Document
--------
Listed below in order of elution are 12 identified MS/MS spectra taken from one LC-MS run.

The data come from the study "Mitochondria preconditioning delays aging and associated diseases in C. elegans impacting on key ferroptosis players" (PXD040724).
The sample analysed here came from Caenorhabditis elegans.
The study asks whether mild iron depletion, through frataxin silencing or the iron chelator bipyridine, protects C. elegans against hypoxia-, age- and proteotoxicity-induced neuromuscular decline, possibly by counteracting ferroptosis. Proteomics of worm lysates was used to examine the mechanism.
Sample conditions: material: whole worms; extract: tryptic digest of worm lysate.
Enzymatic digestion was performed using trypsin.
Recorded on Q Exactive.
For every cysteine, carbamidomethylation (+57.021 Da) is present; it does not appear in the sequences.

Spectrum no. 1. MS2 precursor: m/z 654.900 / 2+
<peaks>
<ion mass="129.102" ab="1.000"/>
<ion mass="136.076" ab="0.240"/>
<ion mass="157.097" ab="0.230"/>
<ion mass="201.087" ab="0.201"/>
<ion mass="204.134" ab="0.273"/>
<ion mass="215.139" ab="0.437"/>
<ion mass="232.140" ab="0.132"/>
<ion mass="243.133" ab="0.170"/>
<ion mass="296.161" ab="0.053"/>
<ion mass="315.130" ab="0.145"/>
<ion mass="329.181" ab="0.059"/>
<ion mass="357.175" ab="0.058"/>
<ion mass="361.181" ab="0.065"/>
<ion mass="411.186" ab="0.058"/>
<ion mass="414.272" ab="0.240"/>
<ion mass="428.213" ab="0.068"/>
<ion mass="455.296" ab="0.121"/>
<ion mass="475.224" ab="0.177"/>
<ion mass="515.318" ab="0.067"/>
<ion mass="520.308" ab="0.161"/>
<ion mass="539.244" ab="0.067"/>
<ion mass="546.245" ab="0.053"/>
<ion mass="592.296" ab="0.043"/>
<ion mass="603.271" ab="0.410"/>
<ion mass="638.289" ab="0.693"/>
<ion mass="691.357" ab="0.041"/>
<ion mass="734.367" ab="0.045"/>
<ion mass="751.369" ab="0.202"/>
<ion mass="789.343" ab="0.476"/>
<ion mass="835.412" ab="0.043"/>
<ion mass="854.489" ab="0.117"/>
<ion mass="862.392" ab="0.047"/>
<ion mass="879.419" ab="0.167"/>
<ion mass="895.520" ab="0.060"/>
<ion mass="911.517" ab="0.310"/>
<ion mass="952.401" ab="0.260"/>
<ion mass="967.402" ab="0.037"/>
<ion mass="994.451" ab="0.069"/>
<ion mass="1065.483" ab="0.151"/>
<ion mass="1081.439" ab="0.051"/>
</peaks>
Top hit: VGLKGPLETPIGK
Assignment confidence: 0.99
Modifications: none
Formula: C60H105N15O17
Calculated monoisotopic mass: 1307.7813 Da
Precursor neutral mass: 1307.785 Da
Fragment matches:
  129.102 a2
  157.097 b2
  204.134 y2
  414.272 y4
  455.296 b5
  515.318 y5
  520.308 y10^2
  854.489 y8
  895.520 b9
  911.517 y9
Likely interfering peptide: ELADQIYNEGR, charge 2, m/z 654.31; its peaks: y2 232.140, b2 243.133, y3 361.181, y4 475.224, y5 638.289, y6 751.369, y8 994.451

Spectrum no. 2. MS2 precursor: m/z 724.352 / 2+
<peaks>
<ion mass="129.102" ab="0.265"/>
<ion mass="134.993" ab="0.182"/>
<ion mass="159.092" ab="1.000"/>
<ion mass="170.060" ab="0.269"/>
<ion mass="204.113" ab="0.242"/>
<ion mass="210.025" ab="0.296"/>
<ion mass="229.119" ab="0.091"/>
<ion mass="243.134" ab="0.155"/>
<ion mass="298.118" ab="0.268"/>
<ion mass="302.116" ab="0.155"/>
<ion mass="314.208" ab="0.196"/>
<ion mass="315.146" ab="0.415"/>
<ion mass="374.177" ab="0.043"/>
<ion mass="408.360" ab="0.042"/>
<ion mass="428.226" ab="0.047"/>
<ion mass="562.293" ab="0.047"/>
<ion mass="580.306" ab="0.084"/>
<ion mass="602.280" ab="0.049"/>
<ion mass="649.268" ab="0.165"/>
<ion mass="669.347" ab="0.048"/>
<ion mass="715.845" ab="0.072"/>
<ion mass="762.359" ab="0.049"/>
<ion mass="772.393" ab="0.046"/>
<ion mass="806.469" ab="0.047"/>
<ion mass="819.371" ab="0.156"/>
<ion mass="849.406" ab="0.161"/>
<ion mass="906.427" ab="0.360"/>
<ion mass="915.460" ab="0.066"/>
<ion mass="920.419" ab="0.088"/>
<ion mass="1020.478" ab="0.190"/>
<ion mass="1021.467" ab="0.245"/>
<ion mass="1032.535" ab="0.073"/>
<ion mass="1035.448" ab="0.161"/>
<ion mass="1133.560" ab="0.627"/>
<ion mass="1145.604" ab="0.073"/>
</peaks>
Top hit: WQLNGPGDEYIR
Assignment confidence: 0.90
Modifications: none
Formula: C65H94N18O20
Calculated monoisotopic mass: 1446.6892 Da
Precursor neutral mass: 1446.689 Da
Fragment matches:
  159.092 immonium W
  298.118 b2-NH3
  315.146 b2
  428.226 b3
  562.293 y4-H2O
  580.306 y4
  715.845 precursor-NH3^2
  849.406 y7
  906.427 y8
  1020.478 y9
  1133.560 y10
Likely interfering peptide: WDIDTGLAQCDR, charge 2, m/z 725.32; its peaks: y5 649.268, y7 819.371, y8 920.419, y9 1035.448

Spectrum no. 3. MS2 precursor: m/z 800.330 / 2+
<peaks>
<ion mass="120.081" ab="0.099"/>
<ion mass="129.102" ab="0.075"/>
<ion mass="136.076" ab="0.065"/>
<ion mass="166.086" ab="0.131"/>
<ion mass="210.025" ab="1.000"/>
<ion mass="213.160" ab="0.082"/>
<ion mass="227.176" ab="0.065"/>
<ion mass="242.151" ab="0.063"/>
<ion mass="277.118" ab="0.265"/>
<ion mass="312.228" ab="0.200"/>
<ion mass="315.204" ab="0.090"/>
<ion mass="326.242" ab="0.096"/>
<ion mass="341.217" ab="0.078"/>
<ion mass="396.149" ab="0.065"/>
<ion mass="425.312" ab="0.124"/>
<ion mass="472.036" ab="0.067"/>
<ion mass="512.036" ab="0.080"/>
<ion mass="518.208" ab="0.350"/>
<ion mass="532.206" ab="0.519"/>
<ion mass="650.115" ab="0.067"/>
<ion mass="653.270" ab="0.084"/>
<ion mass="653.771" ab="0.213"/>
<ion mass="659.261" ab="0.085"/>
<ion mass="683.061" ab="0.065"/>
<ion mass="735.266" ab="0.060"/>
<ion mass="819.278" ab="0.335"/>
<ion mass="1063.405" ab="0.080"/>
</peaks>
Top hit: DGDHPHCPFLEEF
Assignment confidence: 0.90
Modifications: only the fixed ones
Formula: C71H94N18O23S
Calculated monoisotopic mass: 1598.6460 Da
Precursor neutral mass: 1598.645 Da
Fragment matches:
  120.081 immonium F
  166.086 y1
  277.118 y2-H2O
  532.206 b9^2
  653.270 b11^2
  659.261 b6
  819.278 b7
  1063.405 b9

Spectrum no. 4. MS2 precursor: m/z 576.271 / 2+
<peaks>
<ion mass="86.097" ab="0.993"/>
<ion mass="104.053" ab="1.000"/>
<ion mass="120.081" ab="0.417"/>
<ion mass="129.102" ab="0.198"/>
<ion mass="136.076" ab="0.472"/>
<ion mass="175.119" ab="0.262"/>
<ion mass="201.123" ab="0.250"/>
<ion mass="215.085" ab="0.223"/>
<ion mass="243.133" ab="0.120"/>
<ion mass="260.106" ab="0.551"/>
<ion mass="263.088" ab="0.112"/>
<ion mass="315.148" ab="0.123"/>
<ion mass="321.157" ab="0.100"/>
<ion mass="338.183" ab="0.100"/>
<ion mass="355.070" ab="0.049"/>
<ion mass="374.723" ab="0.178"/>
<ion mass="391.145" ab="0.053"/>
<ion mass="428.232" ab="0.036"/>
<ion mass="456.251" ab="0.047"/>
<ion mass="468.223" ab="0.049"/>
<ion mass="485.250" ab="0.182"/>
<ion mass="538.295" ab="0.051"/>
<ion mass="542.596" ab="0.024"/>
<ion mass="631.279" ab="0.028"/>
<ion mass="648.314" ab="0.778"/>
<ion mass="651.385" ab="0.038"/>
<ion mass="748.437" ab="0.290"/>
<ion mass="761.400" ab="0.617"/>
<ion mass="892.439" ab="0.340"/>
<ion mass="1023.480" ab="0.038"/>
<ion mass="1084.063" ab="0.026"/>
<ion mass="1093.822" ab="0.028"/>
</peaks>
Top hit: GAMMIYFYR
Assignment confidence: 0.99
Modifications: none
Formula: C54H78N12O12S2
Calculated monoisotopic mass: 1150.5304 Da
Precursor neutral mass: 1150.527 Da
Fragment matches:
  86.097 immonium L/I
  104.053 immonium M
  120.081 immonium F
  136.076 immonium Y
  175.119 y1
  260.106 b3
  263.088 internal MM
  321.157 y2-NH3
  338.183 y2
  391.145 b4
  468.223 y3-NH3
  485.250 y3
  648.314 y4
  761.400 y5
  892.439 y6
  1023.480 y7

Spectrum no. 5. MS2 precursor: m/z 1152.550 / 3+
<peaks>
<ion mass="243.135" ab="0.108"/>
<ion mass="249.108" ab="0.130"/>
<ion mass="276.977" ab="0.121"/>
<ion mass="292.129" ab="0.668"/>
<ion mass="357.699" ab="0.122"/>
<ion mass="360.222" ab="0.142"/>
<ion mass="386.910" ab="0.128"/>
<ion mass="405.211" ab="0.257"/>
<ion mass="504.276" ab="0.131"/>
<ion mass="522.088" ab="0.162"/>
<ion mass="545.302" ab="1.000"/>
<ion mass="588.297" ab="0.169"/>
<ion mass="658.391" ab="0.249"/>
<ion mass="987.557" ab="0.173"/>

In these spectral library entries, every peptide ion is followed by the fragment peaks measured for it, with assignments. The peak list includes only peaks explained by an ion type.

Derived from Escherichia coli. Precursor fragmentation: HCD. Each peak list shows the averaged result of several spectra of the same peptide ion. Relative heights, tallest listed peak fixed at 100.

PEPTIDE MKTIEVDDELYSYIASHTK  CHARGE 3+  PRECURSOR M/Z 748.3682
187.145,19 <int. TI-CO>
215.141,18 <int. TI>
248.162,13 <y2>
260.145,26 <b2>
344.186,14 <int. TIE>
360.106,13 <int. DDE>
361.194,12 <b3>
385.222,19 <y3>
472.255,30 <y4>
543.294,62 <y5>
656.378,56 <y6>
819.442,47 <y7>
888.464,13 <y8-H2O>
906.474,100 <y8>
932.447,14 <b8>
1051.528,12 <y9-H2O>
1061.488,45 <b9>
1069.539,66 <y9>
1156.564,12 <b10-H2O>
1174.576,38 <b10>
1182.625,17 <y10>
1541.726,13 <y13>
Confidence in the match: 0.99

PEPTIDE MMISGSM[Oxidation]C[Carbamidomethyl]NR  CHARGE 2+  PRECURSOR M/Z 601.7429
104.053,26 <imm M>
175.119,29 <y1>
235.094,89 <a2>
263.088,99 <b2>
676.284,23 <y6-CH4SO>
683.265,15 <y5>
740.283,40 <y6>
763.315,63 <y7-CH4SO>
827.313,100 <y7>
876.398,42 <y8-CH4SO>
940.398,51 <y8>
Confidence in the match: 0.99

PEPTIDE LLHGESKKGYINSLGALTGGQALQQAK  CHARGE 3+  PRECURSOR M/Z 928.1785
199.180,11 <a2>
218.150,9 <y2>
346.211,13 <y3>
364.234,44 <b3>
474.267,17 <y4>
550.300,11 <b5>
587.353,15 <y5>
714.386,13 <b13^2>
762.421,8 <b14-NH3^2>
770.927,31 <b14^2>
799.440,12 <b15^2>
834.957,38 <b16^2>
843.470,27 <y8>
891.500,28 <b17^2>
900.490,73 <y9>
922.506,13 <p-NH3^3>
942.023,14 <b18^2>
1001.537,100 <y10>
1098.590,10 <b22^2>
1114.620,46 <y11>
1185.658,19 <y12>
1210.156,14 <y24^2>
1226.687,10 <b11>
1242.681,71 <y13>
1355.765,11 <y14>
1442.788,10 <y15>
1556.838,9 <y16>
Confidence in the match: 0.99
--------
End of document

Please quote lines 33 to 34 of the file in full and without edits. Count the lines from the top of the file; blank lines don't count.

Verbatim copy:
<ion mass="592.296" ab="0.043"/>
<ion mass="603.271" ab="0.410"/>